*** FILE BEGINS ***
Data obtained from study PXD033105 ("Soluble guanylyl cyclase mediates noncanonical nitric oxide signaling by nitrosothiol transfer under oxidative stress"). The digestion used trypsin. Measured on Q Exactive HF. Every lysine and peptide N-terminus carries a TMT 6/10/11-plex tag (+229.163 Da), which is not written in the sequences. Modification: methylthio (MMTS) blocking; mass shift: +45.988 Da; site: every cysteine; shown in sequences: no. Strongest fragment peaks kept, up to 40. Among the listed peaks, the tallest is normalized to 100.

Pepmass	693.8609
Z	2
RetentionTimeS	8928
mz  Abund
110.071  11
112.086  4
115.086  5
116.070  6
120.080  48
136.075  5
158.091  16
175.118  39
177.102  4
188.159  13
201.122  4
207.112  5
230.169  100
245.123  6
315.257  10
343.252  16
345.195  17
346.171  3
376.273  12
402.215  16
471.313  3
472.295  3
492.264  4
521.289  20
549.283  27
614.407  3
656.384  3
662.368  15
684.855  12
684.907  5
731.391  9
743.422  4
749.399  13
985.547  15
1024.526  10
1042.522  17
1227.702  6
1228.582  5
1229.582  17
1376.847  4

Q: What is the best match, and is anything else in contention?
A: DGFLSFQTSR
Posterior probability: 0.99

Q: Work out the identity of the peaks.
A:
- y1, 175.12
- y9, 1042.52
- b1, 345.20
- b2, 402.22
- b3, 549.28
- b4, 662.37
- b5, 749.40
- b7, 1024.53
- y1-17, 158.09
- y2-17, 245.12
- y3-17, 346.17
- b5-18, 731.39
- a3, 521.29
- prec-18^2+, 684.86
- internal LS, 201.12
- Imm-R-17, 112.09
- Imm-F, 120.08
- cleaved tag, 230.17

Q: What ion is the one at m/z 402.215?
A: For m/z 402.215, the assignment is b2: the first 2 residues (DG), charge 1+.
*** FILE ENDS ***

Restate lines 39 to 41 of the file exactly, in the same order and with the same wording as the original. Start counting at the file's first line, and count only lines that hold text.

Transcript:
985.547  15
1024.526  10
1042.522  17